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New Post 3/18/2017 10:34 AM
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Reducing Component Complexity (Help Requested) 
Modified By Chris Adams  on 3/18/2017 2:22:22 PM)

Greatings all. I’m a mechanical engineering senior working as a coop at a large company. My group has been tasked with the analysis of some sales data, and production of a company component strategy with the objective to drive volume into common components with more advantageous financial terms for ourselves and our customers. We have limited business data analysis acumen on our team, but have been given the task regardless.

 I guess my first question is, am I even in the right place? My background is not business and the extent of my formal education on the matter is one single engineering based economics class. This type of number crunching is just not in our wheelhouse. So instead of wading into the subject with zero guidance, I figured I might seek information and resources from a community of knowledgeable and generous individuals such as yourselves. If I am in the wrong place, I would appreciate a kind point in the right direction.

The scenario is this: We are given a list of similar components that, for the purposes of simplification, we will assume are mutually interchangeable without loss of quality to our product. We are also given the sales data for each component, broken into individual customer contracts We buy each component at a set rate for low volume purchases, with supplier given price drop incentives for relatively massive volume increases. The sales price is determined through negotiation with the customer, and once added into the contract cannot be changed unless both parties agree to amend the contract. Now some of the contracts were negotiated so poorly that the sales price is less than the cost of the component, obviously leading to a net loss for buying and installing a component onto our product. The problem gets even more complex when you consider multiple contracts with different volumes and different sales prices. Some are profitable, and some are not. So the impact of the profitability (or lack thereof) needs to be scaled by the volume of that contract. This is what led me to think of calculating a weighted average by volume. Simply multiplying each contracts profit margin by its volume fraction, and calculating the sum of all contracts.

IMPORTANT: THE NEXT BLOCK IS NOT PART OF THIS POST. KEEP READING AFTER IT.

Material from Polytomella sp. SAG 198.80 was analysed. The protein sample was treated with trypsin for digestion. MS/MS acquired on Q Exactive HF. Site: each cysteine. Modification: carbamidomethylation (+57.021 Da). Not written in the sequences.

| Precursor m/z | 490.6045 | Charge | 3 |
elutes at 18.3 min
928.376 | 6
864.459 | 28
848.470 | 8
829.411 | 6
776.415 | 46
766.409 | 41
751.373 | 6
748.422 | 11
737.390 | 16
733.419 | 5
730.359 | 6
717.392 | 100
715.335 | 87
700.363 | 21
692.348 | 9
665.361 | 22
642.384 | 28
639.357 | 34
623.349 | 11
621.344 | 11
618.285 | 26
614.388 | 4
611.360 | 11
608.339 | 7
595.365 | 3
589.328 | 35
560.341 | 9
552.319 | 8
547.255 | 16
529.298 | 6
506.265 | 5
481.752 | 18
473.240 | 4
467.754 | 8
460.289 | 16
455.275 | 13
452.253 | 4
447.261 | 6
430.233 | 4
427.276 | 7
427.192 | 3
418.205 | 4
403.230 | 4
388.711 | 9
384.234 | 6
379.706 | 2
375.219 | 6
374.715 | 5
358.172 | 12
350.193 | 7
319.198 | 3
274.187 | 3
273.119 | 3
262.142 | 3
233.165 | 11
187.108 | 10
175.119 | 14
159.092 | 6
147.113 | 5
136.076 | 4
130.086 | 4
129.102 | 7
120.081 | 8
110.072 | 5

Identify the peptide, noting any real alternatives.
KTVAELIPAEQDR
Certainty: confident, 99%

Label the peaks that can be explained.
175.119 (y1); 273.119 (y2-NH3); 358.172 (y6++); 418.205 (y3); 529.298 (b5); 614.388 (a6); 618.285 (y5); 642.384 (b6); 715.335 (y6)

e.g. [(Profit1 x Volume1)+(Profit2 x Volume2)+…]

                        Total Volume

I think this “statistic” may give us a good indicator of the overall financial health of a component across all contracts, but again – I am far from competent enough in this area to trust my own intuition. That’s why I’m seeking advice. Are there any other relatively easy to understand analytic tools or statistics that might provide useful information? Keep in mind also that moving volume out of a bad contract may inadvertently affect the volume discounts on that component, and hurt healthy contracts resulting in a net decrease in profit. The ultimate goal is to commonize and simplify our component strategy across the entire company, and any suggested changes to current customer contracts must be of financial benefit to both parties, as well as meet the same quality standards of the component to be replaced (as I stated, for these purposes quality can be assumed equivalent).

I have created a representative data table of our scenario. The numbers are in no facet to scale, but I used several RANDBETWEEN functions and I believe this to be a fairly accurate representation of our data. Below is a screenshot for your perusal, but I have also attached the excel file of this bogey data, in case anyone wants to play with it. Any and all suggestions or resources would be greatly appreciated. I’m already certain I will receive a job offer from this company upon graduation, but a home run idea or two will give me some real leverage. Thanks!   Work Case Study.xlsx

 
New Post 3/18/2017 12:19 PM
User is offline Chris Adams
306 posts